Saturday, July 30, 2011

Letter from Ashlyn

Friday we went to Cairns to Rusty's Market.  Food here is very expensive.  Eight papayas were $25.00.  Small bananas were about $1.00/each, and the larger bananas were about $2.00/each.  Small mangoes were $3.00/each.  I got my sugar cane drink at Rusty's.  I'm so addicted to them.

On the way home we stopped in Smithville to visit John's travel agency, Flight Central.  The agent that booked my flights was named Chris.  He lived near Atlanta for a while as a student, so he liked my southern drawl.  I got all my flights booked for the September Australian tour for  $720.00.

We had to drive to Kunandra for John to pick up his new bank card.  Kunandra is  in the Kunandra Rain Forest...quite a tourist town.  I plan on visiting it again during September.  Maybe I'll take the tourist train up and ride the cable car back to Cairns.

I got a sweet letter from Ashlyn.  She sent me a beautiful strawberry ornament that she made for me.  It's hanging on my window.

I slept until 7:00 on Saturday.  It feels good to get to sleep so long.  I'm having dreams about everyone I know.  Sleep is different here because I fall asleep in total darkness with no television/radio/music and wake up when the sun comes up.

We have not had 240 volt power much of the time.  There hasn't been enough sun to charge the battery.  My time on-line has been short.  Since I couldn't play on the computer I cleaned the toilets, my Lugable Loo, and did my hand laundry.

Jonathon, John's son, came by for a few minutes.   We talked about the big party going on next door.  People started arriving last night in vans and cars with backpacks, sleeping bags, pillows, etc.  We are a bit upset that we didn't get invited!  There is a large tee pee set up.  So far they have been quiet, so we are not sure what is going on.

I cleaned my room, studied my lesson on the digestive tract, and started a new lesson on vaccination.  I am reading a book called The Restoration of the Peasantries by G. T. Wrench.  Commercial farming interests do not farm the soil, they mine the soil.  Large land-holdings  cannot be farmed intensively, and they fail to return to the soil what was taken from it.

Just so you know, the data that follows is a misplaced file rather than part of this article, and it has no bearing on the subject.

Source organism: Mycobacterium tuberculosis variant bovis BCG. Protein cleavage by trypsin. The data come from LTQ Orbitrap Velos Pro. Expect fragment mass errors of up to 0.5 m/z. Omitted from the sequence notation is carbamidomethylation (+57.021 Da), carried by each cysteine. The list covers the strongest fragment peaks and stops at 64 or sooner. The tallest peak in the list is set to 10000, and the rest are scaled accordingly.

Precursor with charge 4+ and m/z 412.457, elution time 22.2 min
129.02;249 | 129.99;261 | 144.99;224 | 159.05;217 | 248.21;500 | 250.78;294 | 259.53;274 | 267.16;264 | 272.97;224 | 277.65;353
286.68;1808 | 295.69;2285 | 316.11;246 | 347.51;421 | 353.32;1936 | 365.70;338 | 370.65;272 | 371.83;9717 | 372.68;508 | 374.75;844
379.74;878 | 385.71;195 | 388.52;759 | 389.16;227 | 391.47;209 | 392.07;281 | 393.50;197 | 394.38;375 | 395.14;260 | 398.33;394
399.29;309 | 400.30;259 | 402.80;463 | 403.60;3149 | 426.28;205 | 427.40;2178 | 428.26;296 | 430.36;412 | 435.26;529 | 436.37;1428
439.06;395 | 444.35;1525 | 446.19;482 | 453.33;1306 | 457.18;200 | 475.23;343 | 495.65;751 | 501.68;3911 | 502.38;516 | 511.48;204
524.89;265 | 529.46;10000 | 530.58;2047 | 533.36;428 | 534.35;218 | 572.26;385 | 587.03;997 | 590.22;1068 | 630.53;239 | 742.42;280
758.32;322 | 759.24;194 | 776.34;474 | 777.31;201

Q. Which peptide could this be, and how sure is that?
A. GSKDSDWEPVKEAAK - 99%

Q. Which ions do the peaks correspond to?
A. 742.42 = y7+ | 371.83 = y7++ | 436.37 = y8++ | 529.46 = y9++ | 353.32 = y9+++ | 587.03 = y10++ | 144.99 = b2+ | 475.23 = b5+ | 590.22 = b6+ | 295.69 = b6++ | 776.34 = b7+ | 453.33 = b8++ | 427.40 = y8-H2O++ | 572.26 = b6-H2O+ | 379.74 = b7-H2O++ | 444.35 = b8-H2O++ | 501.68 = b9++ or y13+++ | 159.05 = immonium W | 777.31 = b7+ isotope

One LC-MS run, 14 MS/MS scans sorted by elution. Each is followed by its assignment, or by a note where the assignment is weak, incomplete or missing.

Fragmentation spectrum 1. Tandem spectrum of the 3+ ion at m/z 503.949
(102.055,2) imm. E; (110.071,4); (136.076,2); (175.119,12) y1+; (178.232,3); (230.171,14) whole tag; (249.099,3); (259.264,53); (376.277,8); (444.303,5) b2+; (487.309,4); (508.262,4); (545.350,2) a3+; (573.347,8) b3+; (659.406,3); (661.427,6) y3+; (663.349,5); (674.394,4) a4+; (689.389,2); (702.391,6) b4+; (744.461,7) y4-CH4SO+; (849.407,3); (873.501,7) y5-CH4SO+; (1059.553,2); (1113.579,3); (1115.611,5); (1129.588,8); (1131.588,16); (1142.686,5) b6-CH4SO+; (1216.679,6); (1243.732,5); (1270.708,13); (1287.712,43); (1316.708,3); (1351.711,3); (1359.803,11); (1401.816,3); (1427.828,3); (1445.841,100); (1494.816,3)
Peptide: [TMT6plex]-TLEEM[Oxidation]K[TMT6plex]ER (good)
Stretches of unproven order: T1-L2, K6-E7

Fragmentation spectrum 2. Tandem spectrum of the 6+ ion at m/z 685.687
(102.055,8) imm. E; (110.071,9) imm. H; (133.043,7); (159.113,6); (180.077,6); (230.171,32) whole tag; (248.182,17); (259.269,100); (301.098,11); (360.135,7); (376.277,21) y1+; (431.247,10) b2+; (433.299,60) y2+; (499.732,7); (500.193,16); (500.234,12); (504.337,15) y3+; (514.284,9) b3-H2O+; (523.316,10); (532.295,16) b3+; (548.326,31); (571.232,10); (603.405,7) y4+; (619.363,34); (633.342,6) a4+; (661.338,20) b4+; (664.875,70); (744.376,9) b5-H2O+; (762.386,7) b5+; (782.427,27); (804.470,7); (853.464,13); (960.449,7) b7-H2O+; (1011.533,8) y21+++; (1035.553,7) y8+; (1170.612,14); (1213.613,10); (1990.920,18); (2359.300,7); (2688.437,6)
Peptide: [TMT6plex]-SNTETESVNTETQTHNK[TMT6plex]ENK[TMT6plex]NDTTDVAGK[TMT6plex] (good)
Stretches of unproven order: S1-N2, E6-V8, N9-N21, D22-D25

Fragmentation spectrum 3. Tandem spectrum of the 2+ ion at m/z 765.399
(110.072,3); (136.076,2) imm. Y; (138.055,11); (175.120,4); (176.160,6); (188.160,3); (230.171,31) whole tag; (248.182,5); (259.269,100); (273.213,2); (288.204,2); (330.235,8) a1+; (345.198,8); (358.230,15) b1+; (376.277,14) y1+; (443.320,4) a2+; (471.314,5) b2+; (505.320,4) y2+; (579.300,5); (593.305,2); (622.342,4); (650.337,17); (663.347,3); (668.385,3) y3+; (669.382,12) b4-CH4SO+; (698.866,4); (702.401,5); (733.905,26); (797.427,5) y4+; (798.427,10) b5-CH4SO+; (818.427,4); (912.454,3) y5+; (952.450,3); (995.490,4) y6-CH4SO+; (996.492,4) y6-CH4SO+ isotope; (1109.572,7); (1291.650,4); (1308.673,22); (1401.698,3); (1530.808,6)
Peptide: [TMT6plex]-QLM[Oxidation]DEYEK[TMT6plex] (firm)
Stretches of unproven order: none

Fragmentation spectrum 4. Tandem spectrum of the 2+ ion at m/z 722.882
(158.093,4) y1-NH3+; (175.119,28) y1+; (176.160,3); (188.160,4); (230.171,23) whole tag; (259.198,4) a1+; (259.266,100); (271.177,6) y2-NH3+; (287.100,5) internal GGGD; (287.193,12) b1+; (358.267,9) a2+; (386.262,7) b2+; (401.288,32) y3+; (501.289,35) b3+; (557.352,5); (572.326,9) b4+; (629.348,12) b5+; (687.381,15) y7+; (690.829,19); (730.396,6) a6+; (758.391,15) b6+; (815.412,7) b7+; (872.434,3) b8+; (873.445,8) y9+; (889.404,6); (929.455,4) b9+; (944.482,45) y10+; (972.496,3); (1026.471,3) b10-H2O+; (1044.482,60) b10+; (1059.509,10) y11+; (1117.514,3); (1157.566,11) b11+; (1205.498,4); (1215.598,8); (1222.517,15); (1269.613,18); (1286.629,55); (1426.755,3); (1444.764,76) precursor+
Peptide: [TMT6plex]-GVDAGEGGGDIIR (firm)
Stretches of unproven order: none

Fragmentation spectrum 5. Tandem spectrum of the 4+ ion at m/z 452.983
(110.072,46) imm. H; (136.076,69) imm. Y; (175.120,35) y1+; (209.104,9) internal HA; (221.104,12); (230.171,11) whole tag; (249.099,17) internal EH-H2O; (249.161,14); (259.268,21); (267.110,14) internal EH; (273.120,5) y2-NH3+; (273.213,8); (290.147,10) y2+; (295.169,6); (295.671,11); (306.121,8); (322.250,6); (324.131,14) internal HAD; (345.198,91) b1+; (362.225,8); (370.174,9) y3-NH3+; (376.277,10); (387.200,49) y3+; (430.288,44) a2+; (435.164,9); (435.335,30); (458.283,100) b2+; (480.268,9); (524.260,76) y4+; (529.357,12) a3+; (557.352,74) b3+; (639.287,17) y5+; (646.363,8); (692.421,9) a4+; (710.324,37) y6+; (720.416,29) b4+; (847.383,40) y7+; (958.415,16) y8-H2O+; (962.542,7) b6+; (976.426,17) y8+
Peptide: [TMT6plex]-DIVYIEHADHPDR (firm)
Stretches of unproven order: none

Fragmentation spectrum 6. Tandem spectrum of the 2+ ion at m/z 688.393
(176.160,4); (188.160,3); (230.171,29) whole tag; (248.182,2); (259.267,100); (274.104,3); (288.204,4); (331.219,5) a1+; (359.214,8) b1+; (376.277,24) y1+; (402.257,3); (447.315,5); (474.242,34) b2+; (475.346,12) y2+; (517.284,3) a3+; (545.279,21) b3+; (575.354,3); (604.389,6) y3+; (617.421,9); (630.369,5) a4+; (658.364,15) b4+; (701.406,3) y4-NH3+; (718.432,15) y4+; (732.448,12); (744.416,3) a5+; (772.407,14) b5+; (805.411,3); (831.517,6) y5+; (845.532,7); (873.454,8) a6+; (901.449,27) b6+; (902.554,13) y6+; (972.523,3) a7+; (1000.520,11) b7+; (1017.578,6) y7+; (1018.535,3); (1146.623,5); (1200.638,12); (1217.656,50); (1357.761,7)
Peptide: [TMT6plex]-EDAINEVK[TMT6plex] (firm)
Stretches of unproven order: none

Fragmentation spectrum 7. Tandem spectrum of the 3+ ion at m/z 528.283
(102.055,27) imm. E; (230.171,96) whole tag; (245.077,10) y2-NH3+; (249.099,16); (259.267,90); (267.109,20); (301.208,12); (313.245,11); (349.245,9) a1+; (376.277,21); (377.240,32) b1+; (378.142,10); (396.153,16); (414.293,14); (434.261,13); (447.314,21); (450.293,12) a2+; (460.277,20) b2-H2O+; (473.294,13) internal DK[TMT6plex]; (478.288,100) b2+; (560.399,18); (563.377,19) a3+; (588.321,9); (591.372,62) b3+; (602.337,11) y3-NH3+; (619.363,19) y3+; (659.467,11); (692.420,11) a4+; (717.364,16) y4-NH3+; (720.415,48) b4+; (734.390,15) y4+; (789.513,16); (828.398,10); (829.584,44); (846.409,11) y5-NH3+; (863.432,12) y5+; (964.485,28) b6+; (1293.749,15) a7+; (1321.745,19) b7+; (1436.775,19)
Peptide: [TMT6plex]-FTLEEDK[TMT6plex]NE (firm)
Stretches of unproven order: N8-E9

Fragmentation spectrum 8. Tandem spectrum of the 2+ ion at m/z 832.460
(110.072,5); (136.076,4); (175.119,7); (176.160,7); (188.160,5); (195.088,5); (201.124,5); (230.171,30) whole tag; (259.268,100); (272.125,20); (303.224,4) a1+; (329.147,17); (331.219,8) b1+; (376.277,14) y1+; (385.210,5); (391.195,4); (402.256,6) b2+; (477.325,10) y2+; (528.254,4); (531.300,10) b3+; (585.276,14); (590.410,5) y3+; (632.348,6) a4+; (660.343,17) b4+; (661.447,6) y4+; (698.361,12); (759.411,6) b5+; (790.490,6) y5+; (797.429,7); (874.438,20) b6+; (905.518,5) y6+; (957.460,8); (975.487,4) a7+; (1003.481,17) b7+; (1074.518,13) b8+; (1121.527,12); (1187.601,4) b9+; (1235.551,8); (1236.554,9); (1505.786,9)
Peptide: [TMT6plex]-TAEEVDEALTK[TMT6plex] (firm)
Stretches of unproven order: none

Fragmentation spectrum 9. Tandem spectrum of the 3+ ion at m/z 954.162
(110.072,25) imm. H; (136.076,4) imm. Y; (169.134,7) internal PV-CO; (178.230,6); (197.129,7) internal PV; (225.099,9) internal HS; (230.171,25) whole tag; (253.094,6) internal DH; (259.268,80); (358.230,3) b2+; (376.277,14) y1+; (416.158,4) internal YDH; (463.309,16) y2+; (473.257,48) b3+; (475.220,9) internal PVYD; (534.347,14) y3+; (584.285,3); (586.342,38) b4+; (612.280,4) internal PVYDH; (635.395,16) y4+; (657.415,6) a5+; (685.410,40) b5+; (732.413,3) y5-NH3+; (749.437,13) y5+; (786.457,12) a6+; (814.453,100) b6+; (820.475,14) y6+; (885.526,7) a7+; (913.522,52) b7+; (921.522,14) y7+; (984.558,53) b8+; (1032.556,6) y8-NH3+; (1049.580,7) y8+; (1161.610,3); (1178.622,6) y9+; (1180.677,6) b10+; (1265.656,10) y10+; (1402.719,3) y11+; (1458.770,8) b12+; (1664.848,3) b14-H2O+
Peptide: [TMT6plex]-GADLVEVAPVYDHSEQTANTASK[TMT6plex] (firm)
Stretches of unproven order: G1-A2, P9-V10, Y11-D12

History shows that great nations spring from an agricultural citizenry made up of small family farms.  The citizenry become more urban as commercial interests find a way to drive the families from the land to the town (through taxation and debt), which in turn leads to moral and physical weakness.  The condition of the soil is related to the condition of the nation.

For lunch we had papaya, mango, banana, avocado, and coconut.

Consultations at 2:00.  Karen is on Day 8 of her fast.  I asked the doctor for the official line on hair color.  He asked me if I wanted to lose my hair.  He had a patient who had lost her hair after dying it for many years.  He put her on the healthy lifestyle and her hair grew back.  Guess what she did then?  She dyed her hair!.  Her hair came out again and never grew back.  The doctor's recommendation is to grow old gracefully.

It was a lazy afternoon of reading and studying.  I looked at a book of photographs of some Old Order Amish and finished the peasantry book.

Supper was lettuce leaves and celery leaves from the garden, chopped up tomatoes, topping made with mashed avocado, some chopped tomatoes and tomato juice and sauerkraut juice, sauerkraut, pecans, and dates.   I practiced flute, put on pj's and spent the rest of the evening reading/studying.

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